a) This contest had the Down and Distance Vaguely Horrifying Broadcaster Exchange of the Day: Fox play-by-play man Kenny Albert noted that Vikings owner Zygi Wilf was a big Giants fan who once followed Lawrence Taylor into a men's room to get an autograph. Color commentator Brian Baldinger responded: "I'm glad that it was just an autograph that he went in there for." Why would he think that's OK to say?
b) It also featured the Down and Distance Uncomfortable Broadcaster Pillow Talk Exchange of the Day: As the camera panned over the crowd to a woman holding a sign that read, "I'm Single and (Heart) the Giants," Albert said to Baldinger: "I think she's looking for you." Baldinger: "I'm not available." Albert: "That's not what I heard." It just made me feel dirty.
c) Here in the D.C. area, as the Giants lined up for a 2-point conversion to tie the game inside the two-minute warning, Fox cut away to Tampa and the scoreless Redskins-Bucs game. One word: Heidi. Thank goodness for the dish.
d) Manning capped off his perfectly awful day by throwing over the middle with 10 seconds left, no timeouts and field goal range within reach. Do something like that, a damn fool is what you are.

Kansas City over Buffalo: Oh, great. Another lesser-of-two-evils Buffalo quarterback controversy.

Atlanta over Green Bay: Unlike the 49ers and the Vikings, the Packers were able to hold on to their game the first time the Falcons handed it to them. After all the blood that was spilled this week over perceptions of disrespect of the Falcons and their fans, wasn't it just inevitable that the Filthy Birds would fumble the ball six times?

Washington over Tampa Bay: Last week, Vermeil; this week, Gruden. Next week, Jim Haslett goes for it on fourth and 12 from his own 20 in the middle of the third quarter. I've seen the replay a dozen times, and I think Alstott was down before breaking the plane. But guess what? Doesn't matter what I think, and it doesn't matter what Channel 4 here in D.C. thinks. The game should never have come down to that play. The Redskins went soft when it counted, and they paid for it. Speaking of which ...

Philadelphia over Dallas: You can pinpoint the exact moment when the Eagles lost this one: 8:02 left in the game. That's when Philly took over the ball with a 13-point lead and abandoned the aggressive style it had played to that point. The offense went timid, the defense went soft, and suddenly Dallas was back in it. Then, once the Eagles had surrendered all momentum, they tried to be "bold," and Donovan McNabb threw the season into the hands of Roy Williams. How many times do we have to watch teams lose fourth-quarter leads before coaches learn that "gutless" isn't a winning strategy?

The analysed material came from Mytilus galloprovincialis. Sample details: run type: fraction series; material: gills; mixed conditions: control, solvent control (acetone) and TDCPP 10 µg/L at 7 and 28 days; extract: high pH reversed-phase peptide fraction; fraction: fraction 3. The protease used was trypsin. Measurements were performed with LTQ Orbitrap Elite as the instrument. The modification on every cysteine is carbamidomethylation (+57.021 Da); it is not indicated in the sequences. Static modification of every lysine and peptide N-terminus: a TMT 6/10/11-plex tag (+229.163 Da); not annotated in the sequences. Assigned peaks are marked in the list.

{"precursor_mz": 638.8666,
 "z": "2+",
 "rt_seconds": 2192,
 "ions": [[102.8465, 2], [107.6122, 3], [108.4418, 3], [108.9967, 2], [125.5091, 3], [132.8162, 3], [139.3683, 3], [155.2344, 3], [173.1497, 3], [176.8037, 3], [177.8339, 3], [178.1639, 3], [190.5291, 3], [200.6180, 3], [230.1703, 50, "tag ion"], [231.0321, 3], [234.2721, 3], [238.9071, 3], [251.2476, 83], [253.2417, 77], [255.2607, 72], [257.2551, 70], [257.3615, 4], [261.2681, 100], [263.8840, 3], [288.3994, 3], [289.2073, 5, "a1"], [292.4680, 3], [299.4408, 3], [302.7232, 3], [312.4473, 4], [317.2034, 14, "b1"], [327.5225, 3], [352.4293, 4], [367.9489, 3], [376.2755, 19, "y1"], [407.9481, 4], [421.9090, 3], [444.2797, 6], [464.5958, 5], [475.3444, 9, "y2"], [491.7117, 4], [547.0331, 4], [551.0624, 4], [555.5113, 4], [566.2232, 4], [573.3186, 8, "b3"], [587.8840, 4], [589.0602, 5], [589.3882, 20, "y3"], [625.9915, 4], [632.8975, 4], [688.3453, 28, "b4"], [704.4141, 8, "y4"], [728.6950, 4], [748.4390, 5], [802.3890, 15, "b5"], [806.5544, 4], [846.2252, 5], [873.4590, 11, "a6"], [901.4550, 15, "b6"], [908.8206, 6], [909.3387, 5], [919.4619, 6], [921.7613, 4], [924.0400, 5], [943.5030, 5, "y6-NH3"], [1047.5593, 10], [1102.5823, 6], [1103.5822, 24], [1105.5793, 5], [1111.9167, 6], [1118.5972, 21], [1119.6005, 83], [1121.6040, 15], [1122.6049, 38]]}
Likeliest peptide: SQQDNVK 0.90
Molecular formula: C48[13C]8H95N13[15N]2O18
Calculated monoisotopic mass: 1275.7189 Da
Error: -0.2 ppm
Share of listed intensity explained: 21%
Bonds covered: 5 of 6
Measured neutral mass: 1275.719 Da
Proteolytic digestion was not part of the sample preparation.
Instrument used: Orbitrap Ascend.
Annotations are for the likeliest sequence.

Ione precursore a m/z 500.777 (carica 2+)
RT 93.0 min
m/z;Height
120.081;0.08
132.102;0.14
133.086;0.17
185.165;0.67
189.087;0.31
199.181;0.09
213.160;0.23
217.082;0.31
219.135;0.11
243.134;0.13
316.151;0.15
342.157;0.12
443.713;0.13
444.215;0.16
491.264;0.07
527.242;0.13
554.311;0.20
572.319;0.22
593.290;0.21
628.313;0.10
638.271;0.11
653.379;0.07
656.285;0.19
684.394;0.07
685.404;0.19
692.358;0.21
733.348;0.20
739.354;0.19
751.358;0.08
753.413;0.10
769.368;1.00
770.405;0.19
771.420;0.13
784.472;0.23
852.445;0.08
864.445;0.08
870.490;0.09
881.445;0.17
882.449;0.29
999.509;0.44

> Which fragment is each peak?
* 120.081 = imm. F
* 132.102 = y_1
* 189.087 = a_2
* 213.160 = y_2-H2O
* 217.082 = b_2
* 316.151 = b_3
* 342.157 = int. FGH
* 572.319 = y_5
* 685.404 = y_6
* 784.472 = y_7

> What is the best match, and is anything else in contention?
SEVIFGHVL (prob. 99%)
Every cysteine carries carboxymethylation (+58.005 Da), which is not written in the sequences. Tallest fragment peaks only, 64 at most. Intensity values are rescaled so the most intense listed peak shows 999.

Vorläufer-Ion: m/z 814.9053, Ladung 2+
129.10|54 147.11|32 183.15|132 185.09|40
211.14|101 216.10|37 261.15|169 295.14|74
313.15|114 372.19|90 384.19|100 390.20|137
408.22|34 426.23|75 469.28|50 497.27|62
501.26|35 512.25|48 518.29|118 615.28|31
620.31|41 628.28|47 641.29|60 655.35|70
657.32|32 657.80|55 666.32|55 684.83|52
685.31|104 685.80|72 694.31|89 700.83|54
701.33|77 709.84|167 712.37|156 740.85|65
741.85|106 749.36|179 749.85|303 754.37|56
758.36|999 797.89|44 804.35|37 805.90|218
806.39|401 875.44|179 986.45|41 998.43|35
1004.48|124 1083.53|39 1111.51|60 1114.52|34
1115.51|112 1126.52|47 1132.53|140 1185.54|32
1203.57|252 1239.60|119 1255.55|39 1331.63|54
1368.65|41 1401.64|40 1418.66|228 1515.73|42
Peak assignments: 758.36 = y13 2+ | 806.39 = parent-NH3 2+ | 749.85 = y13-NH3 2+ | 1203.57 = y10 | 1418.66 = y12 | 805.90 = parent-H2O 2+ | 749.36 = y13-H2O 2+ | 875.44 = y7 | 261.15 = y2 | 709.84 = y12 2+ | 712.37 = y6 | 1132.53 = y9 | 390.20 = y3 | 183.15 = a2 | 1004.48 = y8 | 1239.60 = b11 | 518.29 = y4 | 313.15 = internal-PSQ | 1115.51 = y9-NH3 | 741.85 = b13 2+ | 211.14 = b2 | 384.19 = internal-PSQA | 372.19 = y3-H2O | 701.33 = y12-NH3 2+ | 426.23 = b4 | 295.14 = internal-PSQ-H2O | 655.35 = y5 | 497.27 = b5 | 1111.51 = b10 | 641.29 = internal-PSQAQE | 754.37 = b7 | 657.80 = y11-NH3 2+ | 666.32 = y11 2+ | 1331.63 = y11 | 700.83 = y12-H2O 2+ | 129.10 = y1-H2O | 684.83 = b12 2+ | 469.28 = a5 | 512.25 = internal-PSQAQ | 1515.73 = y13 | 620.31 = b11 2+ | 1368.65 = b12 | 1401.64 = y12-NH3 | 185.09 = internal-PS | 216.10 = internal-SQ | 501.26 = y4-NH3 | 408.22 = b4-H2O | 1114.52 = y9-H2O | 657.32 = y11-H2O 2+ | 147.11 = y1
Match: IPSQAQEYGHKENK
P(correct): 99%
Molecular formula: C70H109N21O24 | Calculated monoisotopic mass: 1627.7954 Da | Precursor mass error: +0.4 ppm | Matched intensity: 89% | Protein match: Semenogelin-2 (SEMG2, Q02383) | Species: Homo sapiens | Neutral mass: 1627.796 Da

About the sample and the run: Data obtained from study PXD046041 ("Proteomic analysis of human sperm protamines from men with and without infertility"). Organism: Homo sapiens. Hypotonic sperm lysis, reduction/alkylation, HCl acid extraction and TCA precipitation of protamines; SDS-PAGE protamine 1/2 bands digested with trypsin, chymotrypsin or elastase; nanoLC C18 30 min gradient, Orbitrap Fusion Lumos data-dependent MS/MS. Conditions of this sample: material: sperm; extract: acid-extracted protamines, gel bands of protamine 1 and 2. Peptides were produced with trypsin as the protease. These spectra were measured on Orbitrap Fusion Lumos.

SEASON: 94-50

Down and Distance's exclusive POW-R-'ANKINGS are the most accurate assessment of team strength available on the Internet, Ethernet, ARPANET, Aqua Net or any other -net. Honed by master mathematicians, lauded by football enthusiasts, the formula behind them predicted 10 of the last 15 Super Bowl winners, and 14 of the last 15 Super Bowl winners finished the regular season No. 1 or No. 2 in the POW-R-'ANKINGS system. Get it? Do you read me? Are you ready to party, Toronto? Unlike with other, lesser ranking systems, no opinion is involved. None. It's hard-core science screaming to be heard in a parlor full of charlatans. Poseurs! Teams are ranked on a centigrade scale, with 100 representing the NFL's strongest team and 0 its weakest. (Key: W10 = This week's ranking. WK9 = Last week's ranking. PWR = POW-R centigrade score)
11 Colts 100.001719Eagles 43.59
23 Bengals 77.571817Raiders 43.13
34 Steelers 76.351918Dolphins 42.83
42 Giants 75.642021Lions 42.38
55 Seahawks 75.272124Bills 38.76
67 Panthers 75.002223Patriots 37.49
76 Bears 72.882320Rams 37.08
89 Broncos 68.932422Browns 32.14
911Chargers 65.962525Titans 29.00
1010Cowboys 64.632627Cardinals23.39
1113Jaguars 63.642729Vikings 21.45
128 Falcons 61.792826Jets 14.36
1312Bucs 55.822930Saints 12.42
1415Packers 53.643028Ravens 12.21
1516Redskins48.393131Texans 2.79
1614Chiefs 48.35323249ers 0.00

Teams eliminated this week from Super Bowl championship consideration (what?): Eagles, Rams. Teams previously eliminated: Texans, Titans, Packers, Saints, 49ers, Jets, Bills, Ravens, Browns, Vikings, Cardinals, Dolphins, Raiders, Lions.

1 comment:

Rich Lanthier said...

I think there is only one thing to say: Baldinger... Say it as you would reading it the first time - then giggle! It explains a lot.

The only good thing about watching that Redskins game was it sure as hell was more fun than any game from last year...

Try saying that for the HORRIBLE Ravens game! YEESH! Ugh that, was, well, to quote a junior high kid: "GROSS!"

Finally, the Minnesota game was about as bizarre as those field goal attempts at Soldier Field...